It was a blast!

We then spent a week anchored off the Naval Base before moving to Marina Palmira to use up the last of our five nights of credit left over from last year. We enjoyed catching up with friends on Milagro and Ceilidh and giving the boat one final wash before moving back out to El Magote (the anchorage across from the town at the sand spit) on 4/21. The weather was very changeable with mostly strong coromuel winds at night, often continuing a little lighter on into the day time. We had a few days of minimal breeze which made for pleasant beach walking and shelling. The nights and mornings were unseasonably cool and John eventually had to fix a small problem with our Webasto heater so that we could warm up the boat a little. Swinging with the tides (which prevail over the wind in that anchorage) meant our solar panels were pointed at the sun all day and kept our batteries fully charged which was a nice bonus.

On 4/29 we sailed here to Caleta Partida. We managed to sail the entire way (25 nm in nine hours), waiting patiently for the wind to return every time it died (which was at least 4-5 times). We tacked into the bay and anchored under sail, earning us a placard with "10" held up for us to see from John and Debby on Lovely Reta. We moved to Ensenada Grande on 5/1 to meet Flying Free after their passage from Mazatlan and had a beautiful afternoon/early evening for cocktails on Nakia. Our guests left at 8 PM, the wind came up straight out of the west, and by 9:30 PM I was taking something for sea sickness (just in case). We were completely exposed to the 2-3' chop that rolled straight into the anchorage and caused us to stuff the bow sprit several times during the night. Fortunately we managed to get the dinghy up on deck before it worsened leaving us with one less thing to have to worry about. No one slept well that night, and all but one boat departed for the safety of Caleta Partida the next morning. That evening, while we had dinner and played cards on Flying Free, we all listened for any indication of the wind revving up again but of course that night stayed flat calm and glassy. This time John woke up in the middle of the night disoriented because he thought he was back in a marina!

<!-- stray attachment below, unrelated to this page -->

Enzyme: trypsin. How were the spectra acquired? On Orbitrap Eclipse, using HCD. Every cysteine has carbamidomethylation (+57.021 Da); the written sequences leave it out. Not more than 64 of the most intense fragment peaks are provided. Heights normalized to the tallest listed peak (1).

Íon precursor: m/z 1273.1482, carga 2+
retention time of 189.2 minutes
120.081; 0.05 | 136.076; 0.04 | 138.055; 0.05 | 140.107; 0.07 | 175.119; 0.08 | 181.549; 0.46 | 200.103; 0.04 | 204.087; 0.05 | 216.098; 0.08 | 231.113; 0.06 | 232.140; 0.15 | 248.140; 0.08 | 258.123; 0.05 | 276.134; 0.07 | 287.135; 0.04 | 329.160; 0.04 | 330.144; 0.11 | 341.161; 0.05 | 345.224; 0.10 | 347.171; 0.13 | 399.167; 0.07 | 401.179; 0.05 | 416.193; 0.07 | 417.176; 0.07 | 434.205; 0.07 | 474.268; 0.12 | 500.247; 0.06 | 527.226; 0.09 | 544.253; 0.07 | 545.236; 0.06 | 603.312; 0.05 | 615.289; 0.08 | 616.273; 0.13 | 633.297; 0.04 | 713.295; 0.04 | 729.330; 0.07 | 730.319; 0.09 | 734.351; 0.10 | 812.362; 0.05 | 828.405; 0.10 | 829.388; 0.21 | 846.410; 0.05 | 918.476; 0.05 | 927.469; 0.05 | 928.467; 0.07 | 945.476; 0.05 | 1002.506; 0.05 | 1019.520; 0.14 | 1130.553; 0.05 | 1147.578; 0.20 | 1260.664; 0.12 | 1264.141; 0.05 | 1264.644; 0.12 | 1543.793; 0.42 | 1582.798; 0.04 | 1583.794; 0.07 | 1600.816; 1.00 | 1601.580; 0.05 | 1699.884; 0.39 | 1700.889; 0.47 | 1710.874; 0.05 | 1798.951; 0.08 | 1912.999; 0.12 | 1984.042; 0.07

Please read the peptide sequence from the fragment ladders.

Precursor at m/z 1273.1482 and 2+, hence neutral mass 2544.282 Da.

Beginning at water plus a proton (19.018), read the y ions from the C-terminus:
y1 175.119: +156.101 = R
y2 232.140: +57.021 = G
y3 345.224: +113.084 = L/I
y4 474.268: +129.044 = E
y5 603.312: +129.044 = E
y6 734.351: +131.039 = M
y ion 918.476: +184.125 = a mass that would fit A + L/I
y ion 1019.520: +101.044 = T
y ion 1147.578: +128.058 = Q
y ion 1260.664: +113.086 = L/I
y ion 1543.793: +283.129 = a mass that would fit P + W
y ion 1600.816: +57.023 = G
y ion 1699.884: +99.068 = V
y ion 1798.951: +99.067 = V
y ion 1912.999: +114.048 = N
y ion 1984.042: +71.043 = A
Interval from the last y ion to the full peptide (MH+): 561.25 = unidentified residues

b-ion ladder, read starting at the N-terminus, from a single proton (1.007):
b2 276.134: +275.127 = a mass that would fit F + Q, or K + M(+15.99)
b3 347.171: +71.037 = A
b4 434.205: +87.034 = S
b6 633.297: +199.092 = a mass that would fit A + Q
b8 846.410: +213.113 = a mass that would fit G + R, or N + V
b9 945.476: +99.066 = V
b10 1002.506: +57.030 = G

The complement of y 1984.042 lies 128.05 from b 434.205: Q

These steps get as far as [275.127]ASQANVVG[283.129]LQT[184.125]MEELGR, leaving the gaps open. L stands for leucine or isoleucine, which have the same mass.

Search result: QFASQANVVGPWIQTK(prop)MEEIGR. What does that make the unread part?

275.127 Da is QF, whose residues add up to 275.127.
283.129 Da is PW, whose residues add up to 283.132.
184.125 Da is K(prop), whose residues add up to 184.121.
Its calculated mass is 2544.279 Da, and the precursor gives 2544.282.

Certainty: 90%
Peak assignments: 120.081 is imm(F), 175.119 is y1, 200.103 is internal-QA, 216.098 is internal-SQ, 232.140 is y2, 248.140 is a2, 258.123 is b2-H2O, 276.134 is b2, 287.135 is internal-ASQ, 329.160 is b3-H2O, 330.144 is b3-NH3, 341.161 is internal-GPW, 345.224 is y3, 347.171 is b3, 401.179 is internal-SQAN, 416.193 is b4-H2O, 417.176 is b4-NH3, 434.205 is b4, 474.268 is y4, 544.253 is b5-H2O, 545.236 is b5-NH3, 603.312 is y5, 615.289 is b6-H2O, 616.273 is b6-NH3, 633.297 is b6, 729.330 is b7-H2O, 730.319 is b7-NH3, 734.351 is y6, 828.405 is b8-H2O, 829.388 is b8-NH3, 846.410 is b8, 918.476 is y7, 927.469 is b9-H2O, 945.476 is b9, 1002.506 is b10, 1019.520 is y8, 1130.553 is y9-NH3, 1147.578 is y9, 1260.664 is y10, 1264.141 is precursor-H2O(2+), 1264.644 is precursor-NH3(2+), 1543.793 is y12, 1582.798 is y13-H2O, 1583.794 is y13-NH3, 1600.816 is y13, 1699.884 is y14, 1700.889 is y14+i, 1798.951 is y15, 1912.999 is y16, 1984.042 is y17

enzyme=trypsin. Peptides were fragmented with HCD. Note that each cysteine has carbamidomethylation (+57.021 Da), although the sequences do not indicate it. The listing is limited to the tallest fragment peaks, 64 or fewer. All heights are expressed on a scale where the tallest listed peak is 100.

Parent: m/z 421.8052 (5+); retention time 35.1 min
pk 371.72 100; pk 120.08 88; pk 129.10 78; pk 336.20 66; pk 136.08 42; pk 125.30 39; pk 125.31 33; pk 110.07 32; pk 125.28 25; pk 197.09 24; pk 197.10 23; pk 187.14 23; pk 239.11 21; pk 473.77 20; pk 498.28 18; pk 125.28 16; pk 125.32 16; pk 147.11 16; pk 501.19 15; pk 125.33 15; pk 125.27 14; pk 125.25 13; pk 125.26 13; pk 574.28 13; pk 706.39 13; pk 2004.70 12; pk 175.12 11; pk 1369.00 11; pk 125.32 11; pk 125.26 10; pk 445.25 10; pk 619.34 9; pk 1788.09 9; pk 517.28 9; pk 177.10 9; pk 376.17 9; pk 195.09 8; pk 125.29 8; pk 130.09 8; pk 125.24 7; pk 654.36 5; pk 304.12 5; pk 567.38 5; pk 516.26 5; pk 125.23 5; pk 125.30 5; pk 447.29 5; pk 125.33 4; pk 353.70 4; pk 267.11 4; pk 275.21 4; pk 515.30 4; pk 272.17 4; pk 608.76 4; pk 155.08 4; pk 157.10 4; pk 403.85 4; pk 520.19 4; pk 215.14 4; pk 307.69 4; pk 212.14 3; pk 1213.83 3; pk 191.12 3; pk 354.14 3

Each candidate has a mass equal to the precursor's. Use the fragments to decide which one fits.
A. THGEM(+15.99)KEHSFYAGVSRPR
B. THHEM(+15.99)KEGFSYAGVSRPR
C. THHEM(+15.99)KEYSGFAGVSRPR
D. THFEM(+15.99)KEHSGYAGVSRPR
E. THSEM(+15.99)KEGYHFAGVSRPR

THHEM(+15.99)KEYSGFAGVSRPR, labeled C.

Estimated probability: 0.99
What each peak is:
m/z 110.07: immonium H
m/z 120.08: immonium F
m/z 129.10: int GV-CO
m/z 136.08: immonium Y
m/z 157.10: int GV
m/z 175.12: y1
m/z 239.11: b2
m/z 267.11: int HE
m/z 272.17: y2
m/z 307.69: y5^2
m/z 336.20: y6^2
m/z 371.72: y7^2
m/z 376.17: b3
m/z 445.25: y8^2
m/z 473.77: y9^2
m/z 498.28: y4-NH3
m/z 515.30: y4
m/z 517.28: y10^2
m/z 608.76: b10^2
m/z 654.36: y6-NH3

The water in the shallow areas here is swimming pool blue and crystal clear. It's so gorgeous you ache to jump in, but with the temps still in the low 70's it's still too cold to stay in for very long.

The gang was on Nakia again last night for drinks, and with only two ballenas of beer left we may have to make a run back to La Paz for supplies soon! That's okay though because we're in no particular hurry to go north this summer.

Linda and John